This is hyōjungo (標準語) (standard pronunciation), and many native speakers will differ from this.

づ and ぢ

The kana つ and ち with a dakuten are pronounced zu and ji, exactly the same as ず and じ. Most of the old spellings of the historical kana usage which used づ and ぢ turned into ず and じ. Hepburn and Kunrei romanization (see What are the systems of romanization of Japanese?) map both the sounds づ and ず and ぢ and じ onto the same romanized letters, zu and ji, because they are the same sound, but it makes converting back to kana difficult. Nippon-shiki romanization (see What is romanization?) maps づ to du and ぢ to di.

For instance itadura, 'mischief', became itazura, which is pronounced the same way. What did not change were the words which clearly originated from a compound where the tsu or chi of one of the compound words had been nigoried in the process of compounding. For instance, kanadukai. meaning 'kana usage' from kana and tsukai, did not change its spelling. A list of the words which did and did not change their spelling in this way can be found in the Kōjien dictionary.

Other differences

Other differences include:

  1. Kana does not show the pitch accent of the words. See What is Japanese pitch accent?
  2. The verb "iu" is often pronounced "yuu".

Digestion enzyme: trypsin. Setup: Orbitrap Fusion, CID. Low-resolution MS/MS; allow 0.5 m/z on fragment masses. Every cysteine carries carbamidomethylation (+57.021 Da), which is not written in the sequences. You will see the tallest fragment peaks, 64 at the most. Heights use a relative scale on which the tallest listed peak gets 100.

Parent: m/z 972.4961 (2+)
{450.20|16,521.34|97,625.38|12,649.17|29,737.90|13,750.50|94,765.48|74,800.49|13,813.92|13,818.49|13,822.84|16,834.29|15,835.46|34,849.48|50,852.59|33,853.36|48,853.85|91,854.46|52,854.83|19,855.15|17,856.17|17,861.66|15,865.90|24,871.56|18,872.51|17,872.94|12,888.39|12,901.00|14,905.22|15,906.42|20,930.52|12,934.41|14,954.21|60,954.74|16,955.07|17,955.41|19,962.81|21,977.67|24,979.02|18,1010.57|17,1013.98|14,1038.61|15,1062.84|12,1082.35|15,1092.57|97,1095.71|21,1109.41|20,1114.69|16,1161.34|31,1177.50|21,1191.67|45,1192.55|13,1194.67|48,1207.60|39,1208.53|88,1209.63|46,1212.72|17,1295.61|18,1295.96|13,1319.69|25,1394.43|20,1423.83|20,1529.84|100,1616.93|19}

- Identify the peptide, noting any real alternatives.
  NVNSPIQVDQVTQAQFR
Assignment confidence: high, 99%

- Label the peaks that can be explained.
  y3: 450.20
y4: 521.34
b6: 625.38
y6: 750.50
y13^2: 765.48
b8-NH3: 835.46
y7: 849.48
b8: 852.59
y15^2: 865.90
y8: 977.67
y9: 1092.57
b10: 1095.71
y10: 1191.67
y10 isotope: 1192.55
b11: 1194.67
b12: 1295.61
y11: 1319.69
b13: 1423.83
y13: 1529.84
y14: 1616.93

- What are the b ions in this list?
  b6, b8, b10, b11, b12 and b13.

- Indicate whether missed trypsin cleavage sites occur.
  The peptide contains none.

3. There are at least two ways each to read the kana き (ki), く (ku), し (shi), す (su), ち (chi), つ (tsu), ひ (hi), and ふ (fu), because the u and i vowels may or may not be devoiced (see What is a devoiced vowel?).

Historical kana usage

Japanese spelling was drastically reformed in the period following the second world war. Prior to this, Japanese spelling (in kana) was quite irregular. There were several ways of spelling things which were in fact all pronounced the same way. (see also What is historical kana usage?)

For example, ikimashou (いきましょう), was written as ikimaseu (いきませう), the sokuon character (the small tsu () indicating an extended consonant, see What is the small kana "tsu" used for?) was written as a large tsu, the verb iru (いる) was written as wiru (ゐる), and so forth. People didn't speak like that: they spoke as they do now, but they wrote like that.

In the period of spelling reform, most of this old stuff was swept away and replaced with the modern system, which is more phonetic. For example the kana for we (ゑ) and wi (ゐ) are no longer used in modern Japanese because these sounds have disappeared. This meant for instance that several old kana writings were mapped onto one new one. For example both kuwa and ka were mapped onto ka. So, it's relatively easy to make a set of rules for making new spellings from the old ones, but one cannot work out the old spelling from the current one. You can find a complete list of the different types of old spelling, and which new sound they are mapped onto, in one of the appendices of the Kōjien dictionary. You'll also find the old-style spelling in this book, and in almost any other Japanese dictionary.


Thanks to Bart Mathias for several corrections. Thanks to Mike Lyford for some suggestions for additions.

If you have questions, corrections, or comments, please contact Ben Bullock or use the discussion forum / Privacy